Harry Potter in Chinese, Japanese & Vietnamese Translation
Harry Potter and the Goblet of Fire
Chapter Titles in Chinese, Japanese, and Vietnamese

Chapter 33: The Death Eaters


(For the romanisation of Chinese and Japanese, see Transliteration. To understand the writing systems of CJV, see Writing Systems. For word order notes, see Word Order)

Where a Vietnamese word has been borrowed from Chinese, the original Chinese character is shown in parentheses.


Chinese (Mainland) 食死徒
shí = 'eat' (written Chinese).
= 'die, death'.
= 'follower, disciple'.
Death-eating followers
Chinese (Taiwan) 食死人
shí = 'eat' (written Chinese).
= 'die, death'.
rén = 'person'.
Death-eating people
Japanese 死喰い人デス・イーター
Shi-kui-bito (desu-iitā)
死喰い人 shi-kui-bito = 'death-eating person'.
shi = 'death'.
喰い kui = 'eat', from the verb 喰う kuu 'to eat' (a rough everyday word mainly used by men).
hito = 'person'.
デス・イーター desu-iitā = 'death-eater'.
Death-eating people (Death-eaters)
Vietnamese Tử thần Thực tử tử thần (死神) = 'god of death'.
thực () = 'eat'.
tử () = 'person'.
God of death eaters

The followers of Voldemort.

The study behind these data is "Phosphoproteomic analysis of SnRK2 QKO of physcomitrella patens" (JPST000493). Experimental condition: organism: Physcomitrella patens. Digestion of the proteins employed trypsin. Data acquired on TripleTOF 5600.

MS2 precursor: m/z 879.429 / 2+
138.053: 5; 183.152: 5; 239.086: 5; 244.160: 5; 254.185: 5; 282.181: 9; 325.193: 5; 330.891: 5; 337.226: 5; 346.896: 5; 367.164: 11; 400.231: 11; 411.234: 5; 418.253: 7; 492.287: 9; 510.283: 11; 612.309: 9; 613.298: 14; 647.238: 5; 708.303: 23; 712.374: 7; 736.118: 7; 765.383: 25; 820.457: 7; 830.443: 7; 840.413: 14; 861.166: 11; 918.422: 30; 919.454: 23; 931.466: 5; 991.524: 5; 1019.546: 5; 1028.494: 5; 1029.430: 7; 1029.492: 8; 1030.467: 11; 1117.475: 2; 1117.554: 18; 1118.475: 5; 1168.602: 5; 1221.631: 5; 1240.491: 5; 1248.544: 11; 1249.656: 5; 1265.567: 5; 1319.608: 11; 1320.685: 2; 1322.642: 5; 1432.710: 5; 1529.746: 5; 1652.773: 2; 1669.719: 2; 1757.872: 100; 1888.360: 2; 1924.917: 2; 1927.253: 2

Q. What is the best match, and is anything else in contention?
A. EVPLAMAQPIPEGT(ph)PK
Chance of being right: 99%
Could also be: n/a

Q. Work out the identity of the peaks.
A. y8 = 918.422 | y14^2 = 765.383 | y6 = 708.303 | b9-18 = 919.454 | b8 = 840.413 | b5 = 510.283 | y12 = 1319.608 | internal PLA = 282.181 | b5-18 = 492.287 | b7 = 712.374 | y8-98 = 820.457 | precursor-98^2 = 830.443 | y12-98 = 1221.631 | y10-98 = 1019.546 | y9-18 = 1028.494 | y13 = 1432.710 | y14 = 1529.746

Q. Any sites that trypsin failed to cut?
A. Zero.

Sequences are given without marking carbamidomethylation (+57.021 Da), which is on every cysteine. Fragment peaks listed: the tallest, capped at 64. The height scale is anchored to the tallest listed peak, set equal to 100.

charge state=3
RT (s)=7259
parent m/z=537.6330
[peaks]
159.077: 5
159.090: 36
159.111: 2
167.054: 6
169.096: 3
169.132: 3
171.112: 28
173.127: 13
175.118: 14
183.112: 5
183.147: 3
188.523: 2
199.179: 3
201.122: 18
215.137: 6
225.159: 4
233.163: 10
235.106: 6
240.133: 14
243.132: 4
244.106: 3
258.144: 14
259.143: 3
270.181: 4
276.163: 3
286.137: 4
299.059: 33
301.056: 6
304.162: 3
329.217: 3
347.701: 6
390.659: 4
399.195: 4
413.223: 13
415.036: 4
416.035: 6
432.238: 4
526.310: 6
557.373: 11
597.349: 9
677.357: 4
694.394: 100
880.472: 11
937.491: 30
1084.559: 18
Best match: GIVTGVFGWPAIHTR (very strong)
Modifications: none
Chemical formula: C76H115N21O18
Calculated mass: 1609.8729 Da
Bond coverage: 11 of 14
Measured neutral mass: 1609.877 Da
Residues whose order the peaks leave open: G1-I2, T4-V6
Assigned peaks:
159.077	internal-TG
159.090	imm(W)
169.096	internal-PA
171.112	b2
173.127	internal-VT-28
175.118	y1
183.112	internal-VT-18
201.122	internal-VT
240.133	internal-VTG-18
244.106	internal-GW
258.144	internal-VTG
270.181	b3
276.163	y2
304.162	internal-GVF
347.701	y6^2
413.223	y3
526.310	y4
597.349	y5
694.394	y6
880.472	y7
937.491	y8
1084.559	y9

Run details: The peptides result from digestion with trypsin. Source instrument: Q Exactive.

The Chinese and Taiwanese translators make up a new word for 'Death Eater'. The word shí 'to eat' is an old literary word that is only used in compound words, such as 食品 shípǐn ('food'). The normal everyday verb 'to eat' is chī.

The Japanese translator also makes up a new word, 死喰い人 shi-kui-bito. The furigana (or rubi) give the pronunciation as デス・イーター desu-iitā ('death eater'). At other places in the book, furigana indicate that the characters are to be pronounced しくいびと shi-kui-bito.

The meaning of the Vietnamese is not totally clear. The first word is 'death', or rather the 'god of death' (tử thần) as a personification of death. The second word is thực tử, which means 'eater'. In an interesting flourish, the compound starts and ends with the same syllable (tử).

(A summary of this chapter can be found at Harry Potter Facts. Detailed notes on the chapter can be found at Harry Potter Lexicon)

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